Tuesday, December 2, 2014

Bothers, part 1

Hello! It's been a while...and not for the lack of topics or even time. Yet, there has been some inner turmoil, pondering and soul searching on my part, among other thing, for the sake of keeping my written material relevant and fairly reflective of my true attitude and stand on various subjects. It made me choose today's topic over some others, more technical and concrete.

Let me ask you something - what bothers you most as an instructor? Is it untalented students? Slackers? Is it parents? (A very BIG concern if you teach kids). Maybe infrastructure issues, rent prices..? Let me tell you what is my pet peeve - asking and answering stupid questions!

I am also very encouraging about asking questions, no matter what they are. However, I really do not have much patience with the people who do not pay any attention to what the instructor does, and then ask about what was said just five seconds ago. Naturally, not everybody is at their most focused whenever they come to train, for all kinds of reasons, and that's fine. I understand that and do not frown upon it, as long as it does not interfere too much with everybody else's training. Yet, there are people who never listen to what your are saying or look at what your are doing, session after session...and also tend to ask bursts of question, usually either unrelated to the subject matter, or already answered. Frequently, they will ask the same thing more than once during a class because they were so inattentive that they forgot about having already asked.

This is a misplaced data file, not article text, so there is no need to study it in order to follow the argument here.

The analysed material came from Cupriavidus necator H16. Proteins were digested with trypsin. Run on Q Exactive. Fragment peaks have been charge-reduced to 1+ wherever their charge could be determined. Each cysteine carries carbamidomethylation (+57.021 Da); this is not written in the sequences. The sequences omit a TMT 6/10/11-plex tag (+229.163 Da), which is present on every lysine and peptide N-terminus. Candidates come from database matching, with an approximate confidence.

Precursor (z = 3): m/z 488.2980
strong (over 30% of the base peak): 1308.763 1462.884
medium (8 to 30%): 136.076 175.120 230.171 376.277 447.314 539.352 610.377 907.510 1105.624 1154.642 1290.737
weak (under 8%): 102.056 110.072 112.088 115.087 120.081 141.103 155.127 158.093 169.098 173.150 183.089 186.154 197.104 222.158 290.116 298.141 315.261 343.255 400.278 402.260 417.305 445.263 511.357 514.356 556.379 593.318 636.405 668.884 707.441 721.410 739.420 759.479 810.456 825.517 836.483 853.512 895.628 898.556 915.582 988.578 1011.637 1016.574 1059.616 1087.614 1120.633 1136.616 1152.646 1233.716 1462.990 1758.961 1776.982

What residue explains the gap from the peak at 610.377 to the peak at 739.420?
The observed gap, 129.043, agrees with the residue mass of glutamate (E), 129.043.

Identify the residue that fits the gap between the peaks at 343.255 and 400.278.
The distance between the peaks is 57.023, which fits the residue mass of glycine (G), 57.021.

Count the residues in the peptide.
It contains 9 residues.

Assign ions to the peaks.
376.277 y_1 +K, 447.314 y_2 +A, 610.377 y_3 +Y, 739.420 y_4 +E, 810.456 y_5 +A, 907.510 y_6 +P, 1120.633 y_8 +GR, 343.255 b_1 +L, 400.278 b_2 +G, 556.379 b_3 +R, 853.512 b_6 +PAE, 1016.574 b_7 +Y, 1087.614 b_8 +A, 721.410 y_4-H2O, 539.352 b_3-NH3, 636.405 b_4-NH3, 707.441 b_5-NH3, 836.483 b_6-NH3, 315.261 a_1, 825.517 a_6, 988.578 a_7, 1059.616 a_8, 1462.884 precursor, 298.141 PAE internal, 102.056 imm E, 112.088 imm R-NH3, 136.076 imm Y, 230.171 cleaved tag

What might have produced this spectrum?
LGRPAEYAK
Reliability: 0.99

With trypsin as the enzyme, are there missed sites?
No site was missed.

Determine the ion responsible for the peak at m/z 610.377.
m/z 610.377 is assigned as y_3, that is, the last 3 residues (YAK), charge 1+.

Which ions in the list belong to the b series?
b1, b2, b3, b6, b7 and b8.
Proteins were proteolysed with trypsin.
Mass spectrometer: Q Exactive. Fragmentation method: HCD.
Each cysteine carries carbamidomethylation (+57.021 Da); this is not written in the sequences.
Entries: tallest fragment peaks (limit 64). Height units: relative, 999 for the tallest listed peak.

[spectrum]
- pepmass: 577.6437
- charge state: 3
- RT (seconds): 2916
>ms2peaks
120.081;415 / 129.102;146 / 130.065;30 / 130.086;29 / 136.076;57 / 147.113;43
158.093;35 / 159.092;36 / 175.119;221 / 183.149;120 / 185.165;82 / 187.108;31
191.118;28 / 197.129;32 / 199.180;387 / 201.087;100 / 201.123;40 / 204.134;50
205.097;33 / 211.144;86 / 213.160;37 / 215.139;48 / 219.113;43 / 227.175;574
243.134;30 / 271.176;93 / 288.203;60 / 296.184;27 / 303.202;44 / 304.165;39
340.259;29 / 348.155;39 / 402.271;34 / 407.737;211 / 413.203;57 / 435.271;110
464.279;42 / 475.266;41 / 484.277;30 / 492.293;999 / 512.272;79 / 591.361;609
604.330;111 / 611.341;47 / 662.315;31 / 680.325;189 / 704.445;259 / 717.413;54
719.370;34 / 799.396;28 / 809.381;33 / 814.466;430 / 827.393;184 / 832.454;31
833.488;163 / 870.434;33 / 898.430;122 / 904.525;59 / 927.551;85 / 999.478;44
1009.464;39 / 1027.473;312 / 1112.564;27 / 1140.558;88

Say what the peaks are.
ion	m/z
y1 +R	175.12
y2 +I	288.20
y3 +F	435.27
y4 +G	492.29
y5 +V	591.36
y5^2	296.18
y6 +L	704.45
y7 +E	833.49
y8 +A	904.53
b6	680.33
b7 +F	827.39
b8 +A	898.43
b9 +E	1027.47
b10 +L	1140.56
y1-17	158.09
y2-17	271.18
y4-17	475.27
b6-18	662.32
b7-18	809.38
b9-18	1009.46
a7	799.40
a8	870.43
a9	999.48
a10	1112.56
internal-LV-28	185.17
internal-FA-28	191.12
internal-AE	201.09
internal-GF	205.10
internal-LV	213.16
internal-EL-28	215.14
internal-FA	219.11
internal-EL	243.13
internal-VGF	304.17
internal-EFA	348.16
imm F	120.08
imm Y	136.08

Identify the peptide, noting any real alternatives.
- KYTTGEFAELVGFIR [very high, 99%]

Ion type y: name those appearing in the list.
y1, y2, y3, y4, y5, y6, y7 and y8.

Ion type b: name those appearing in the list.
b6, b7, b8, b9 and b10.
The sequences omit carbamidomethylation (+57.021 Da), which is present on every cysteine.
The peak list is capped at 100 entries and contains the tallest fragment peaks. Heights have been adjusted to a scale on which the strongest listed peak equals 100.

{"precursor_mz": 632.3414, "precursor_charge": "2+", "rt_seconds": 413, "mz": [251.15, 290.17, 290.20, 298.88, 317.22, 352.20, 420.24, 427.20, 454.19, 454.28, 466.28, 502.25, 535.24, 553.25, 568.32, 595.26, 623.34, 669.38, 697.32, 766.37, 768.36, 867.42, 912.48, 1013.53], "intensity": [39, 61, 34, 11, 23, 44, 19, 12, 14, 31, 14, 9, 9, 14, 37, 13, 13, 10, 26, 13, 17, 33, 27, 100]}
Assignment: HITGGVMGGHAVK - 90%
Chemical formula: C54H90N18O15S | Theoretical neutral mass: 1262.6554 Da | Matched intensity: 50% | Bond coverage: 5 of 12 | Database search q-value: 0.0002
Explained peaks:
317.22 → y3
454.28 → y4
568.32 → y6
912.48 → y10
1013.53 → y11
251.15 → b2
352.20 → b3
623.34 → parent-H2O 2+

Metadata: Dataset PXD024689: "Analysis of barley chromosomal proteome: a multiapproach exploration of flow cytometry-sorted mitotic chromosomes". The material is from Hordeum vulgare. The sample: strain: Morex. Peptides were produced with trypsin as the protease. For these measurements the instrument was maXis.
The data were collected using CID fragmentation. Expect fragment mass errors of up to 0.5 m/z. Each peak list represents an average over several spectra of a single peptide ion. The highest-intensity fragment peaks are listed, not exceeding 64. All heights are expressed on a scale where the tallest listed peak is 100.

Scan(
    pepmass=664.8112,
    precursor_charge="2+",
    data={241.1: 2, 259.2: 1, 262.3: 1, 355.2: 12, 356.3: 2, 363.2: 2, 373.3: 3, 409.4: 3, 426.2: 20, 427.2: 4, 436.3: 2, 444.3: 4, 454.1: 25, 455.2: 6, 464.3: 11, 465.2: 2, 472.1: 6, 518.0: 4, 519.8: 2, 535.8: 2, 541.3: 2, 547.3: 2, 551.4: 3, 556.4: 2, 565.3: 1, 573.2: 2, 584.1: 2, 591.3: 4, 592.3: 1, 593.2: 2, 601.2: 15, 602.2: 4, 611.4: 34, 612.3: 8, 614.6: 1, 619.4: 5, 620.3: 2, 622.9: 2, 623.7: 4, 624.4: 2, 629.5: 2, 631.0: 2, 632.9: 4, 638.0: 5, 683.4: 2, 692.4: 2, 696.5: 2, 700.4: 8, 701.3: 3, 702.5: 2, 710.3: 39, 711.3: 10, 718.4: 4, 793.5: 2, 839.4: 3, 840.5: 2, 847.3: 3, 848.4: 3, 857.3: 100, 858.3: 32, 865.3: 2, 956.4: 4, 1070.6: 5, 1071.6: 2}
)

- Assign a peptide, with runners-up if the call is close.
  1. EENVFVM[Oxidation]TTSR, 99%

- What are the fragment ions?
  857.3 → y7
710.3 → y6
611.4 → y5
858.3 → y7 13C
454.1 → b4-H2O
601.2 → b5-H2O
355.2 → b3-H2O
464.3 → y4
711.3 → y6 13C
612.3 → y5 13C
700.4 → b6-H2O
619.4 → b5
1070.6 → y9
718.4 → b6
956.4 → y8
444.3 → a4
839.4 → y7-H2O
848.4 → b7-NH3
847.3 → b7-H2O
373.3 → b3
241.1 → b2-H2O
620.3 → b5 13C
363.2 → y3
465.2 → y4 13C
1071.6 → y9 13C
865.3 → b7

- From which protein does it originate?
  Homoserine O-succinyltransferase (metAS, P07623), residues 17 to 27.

Another type of irritating occurrence is when someone asks a question and want to hear the specific, predetermined answer. If not, they will ask again...and again. Sometimes, if you persevere in giving the "unsuitable" answer they will leave, an those are my preferred ones. But there those, much harder to deal with, who will keep coming back and actually trying to change your mind about it. at this point, I wonder why do they ask, if my stance/opinion is obviously not what matters? Maybe because they care? But then, do they care about making me understand, or just proving their point?

OK, so, how do we deal with those? In training, I usually tend to work with those types personally during a session, and the reasons are two-fold. First, because it spares the practitioners who are there to work from having to deal with the wining and unstoppable effort to debate a point. That way, people who are willing to work on what has been presented can do it in a more constructive and supportive atmosphere, so the possible questions that may follow will hopefully be more pertinent and asked with some understanding.